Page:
So, now its no more apologizing for fat, grease and salt. A Kentucky Fried Chicken spokesperson says: "Consumers tell us they love Kentucky Fried Chicken. And many of our customers never stopped calling us Kentucky Fried Chicken." Bravo. Truth in advertising.

I can't help but draw a comparison between what KFC is doing and what the Republican Party has done so well to galvanize its base. It doesn't pretend to be green. It doesn't applogize for driving SUVs. It has made "liberal" a dirty word and painted the Dems with it until the mass media has basically adopted "liberal" as a four letter word.

There is something to be said, right or wrong, for the success of staying on message.

01:55 PM

Food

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Well, tell you the truth, KFC is not such a big company here in Colombia; some years ago it used to lead the fast-food market but it does not anymore. Mc Donald's is one of the leading ones, sharing this position with other local restaurants, but even though is temting you have to keep in mind the dark, nasty oil in wich those greasy wedges and the 'golden' chicken is fried. But at the other end, if they decided to stop hiding their middle name is because deep inside people like those fat products and by those means tell everybody there is nothing to shame on when eating fried food in their restaurants. Thanks God we do not like that much fried chicken!!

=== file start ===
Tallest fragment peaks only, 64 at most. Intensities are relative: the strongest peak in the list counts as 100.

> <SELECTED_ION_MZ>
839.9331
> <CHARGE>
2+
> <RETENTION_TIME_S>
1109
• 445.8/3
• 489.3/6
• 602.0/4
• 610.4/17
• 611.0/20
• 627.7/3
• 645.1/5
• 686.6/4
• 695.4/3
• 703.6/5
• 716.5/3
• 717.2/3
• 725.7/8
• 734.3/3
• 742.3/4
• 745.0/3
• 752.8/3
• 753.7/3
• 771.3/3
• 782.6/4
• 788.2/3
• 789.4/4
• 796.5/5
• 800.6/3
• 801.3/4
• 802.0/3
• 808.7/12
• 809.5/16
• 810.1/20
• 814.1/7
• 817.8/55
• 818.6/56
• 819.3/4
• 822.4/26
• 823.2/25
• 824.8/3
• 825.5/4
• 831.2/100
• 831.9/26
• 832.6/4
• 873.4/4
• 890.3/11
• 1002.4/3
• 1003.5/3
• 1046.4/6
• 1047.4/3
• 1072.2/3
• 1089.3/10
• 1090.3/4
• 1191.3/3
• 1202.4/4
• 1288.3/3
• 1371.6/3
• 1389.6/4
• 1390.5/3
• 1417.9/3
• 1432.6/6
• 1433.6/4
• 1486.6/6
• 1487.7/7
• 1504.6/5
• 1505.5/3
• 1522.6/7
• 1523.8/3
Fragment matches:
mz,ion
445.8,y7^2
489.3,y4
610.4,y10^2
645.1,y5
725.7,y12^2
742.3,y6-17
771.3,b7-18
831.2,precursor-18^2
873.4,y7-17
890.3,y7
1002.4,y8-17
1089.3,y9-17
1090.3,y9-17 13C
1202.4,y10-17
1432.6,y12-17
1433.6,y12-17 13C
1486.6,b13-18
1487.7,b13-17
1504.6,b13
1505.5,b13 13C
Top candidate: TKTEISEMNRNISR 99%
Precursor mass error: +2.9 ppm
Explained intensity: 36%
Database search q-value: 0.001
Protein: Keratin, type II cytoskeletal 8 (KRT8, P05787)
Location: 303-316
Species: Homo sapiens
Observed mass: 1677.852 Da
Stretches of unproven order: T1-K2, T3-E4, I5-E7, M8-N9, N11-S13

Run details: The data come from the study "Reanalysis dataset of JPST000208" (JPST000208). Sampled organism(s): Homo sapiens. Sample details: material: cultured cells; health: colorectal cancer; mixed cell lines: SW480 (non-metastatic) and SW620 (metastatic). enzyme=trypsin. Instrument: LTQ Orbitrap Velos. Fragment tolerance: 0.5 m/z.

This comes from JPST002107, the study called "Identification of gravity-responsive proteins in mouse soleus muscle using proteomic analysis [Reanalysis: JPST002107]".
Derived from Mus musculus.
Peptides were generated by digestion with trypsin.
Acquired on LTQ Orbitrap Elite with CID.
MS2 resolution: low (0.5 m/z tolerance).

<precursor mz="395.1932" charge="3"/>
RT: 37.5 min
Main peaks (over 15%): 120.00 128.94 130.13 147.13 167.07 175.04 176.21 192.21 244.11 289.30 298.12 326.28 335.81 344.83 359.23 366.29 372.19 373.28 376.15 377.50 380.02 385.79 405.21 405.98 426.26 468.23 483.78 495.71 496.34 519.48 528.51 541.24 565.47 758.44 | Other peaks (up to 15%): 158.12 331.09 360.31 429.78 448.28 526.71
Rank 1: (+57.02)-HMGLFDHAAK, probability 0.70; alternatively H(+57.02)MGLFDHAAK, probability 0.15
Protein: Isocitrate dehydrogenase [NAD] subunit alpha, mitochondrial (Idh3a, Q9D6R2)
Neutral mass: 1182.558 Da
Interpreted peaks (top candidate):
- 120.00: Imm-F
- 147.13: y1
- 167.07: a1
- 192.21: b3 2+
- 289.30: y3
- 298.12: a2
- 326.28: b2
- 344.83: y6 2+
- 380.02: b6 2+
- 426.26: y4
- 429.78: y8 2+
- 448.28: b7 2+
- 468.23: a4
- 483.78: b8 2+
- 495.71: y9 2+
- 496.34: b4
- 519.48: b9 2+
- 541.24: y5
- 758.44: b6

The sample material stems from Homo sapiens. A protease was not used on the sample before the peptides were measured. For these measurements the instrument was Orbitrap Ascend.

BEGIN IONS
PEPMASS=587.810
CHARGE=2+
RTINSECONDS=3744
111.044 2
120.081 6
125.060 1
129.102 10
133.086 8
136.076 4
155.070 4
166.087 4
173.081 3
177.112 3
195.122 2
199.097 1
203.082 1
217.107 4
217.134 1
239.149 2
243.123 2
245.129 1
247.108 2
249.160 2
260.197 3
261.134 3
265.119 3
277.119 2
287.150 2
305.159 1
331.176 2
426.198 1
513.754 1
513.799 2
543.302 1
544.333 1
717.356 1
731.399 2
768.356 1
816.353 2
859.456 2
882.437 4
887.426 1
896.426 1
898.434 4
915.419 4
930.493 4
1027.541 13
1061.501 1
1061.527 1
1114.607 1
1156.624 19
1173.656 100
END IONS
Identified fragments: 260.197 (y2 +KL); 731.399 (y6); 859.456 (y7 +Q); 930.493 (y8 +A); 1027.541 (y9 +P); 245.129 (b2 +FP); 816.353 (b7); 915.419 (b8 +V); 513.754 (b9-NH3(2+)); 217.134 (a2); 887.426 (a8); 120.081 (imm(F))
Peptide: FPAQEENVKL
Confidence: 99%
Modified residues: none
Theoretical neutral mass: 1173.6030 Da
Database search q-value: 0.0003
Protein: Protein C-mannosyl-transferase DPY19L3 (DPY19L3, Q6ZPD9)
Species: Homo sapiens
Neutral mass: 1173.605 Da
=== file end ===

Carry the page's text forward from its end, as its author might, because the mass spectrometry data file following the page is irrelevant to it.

Posted by: David David at April 28, 2005 10:50 PM

Oh well, and to think they could have committed to using Free-range chickens and both kept the F and gotten an ethical boost to boot. There's never any accounting for corporate "logic".

On the other hand, even successful brands can get "tired", so a modest degree of "reinvention" can indeed work wonders.

-- Jack Krupansky

Posted by: Jack Krupansky at May 15, 2005 01:07 PM

I remember many times coming away from KFC with nothing but a boxload of their magnificent crispy fries (potatos better than beef jerkey!). It was the end of my heavy patronage when they were replaced by those tasteless whimp-wedgies.

Posted by: Foster Blake at July 4, 2005 02:41 PM

its really good

Posted by: tash at September 30, 2005 03:04 AM

Gloucester Daily Times December 7, 2005

News

Government says sell the chicken

Stephen Kelleher, president of Proteus.

By Richard Gaines

Staff writer

Proteus Industries, the Gloucester laboratory whose fat-blocking, moisture-retaining process unlocked markets for the fish products of Good Harbor Fillet, just got the key to the much larger world of chicken nuggets.